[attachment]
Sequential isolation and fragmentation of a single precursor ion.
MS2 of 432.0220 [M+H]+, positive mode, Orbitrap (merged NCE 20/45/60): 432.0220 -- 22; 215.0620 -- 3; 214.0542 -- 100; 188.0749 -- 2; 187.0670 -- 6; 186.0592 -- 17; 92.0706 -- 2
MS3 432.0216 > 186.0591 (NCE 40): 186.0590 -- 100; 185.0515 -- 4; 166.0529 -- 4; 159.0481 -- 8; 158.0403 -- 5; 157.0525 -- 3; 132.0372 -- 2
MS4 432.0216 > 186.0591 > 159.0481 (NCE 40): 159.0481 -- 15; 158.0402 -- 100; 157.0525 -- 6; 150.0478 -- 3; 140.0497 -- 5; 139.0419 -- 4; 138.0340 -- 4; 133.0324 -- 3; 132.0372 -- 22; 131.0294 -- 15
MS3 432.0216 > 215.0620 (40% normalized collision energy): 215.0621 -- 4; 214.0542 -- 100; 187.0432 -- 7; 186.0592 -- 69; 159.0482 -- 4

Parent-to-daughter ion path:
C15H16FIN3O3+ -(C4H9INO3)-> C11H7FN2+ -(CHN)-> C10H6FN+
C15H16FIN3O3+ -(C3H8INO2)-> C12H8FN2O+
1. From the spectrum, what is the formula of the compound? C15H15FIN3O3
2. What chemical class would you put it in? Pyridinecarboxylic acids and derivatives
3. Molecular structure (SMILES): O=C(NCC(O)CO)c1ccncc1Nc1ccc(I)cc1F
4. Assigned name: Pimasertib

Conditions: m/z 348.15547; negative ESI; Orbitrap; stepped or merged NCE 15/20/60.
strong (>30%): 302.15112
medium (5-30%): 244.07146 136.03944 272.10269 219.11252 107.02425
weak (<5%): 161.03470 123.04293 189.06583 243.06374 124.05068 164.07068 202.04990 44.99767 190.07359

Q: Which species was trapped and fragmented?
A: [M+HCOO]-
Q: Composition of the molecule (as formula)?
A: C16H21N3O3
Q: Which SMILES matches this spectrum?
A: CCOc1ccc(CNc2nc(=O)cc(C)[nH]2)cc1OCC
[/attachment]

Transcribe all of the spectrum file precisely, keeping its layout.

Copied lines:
Sequential isolation and fragmentation of a single precursor ion.
MS2 of 432.0220 [M+H]+, positive mode, Orbitrap (merged NCE 20/45/60): 432.0220 -- 22; 215.0620 -- 3; 214.0542 -- 100; 188.0749 -- 2; 187.0670 -- 6; 186.0592 -- 17; 92.0706 -- 2
MS3 432.0216 > 186.0591 (NCE 40): 186.0590 -- 100; 185.0515 -- 4; 166.0529 -- 4; 159.0481 -- 8; 158.0403 -- 5; 157.0525 -- 3; 132.0372 -- 2
MS4 432.0216 > 186.0591 > 159.0481 (NCE 40): 159.0481 -- 15; 158.0402 -- 100; 157.0525 -- 6; 150.0478 -- 3; 140.0497 -- 5; 139.0419 -- 4; 138.0340 -- 4; 133.0324 -- 3; 132.0372 -- 22; 131.0294 -- 15
MS3 432.0216 > 215.0620 (40% normalized collision energy): 215.0621 -- 4; 214.0542 -- 100; 187.0432 -- 7; 186.0592 -- 69; 159.0482 -- 4

Parent-to-daughter ion path:
C15H16FIN3O3+ -(C4H9INO3)-> C11H7FN2+ -(CHN)-> C10H6FN+
C15H16FIN3O3+ -(C3H8INO2)-> C12H8FN2O+
1. From the spectrum, what is the formula of the compound? C15H15FIN3O3
2. What chemical class would you put it in? Pyridinecarboxylic acids and derivatives
3. Molecular structure (SMILES): O=C(NCC(O)CO)c1ccncc1Nc1ccc(I)cc1F
4. Assigned name: Pimasertib

Conditions: m/z 348.15547; negative ESI; Orbitrap; stepped or merged NCE 15/20/60.
strong (>30%): 302.15112
medium (5-30%): 244.07146 136.03944 272.10269 219.11252 107.02425
weak (<5%): 161.03470 123.04293 189.06583 243.06374 124.05068 164.07068 202.04990 44.99767 190.07359

Q: Which species was trapped and fragmented?
A: [M+HCOO]-
Q: Composition of the molecule (as formula)?
A: C16H21N3O3
Q: Which SMILES matches this spectrum?
A: CCOc1ccc(CNc2nc(=O)cc(C)[nH]2)cc1OCC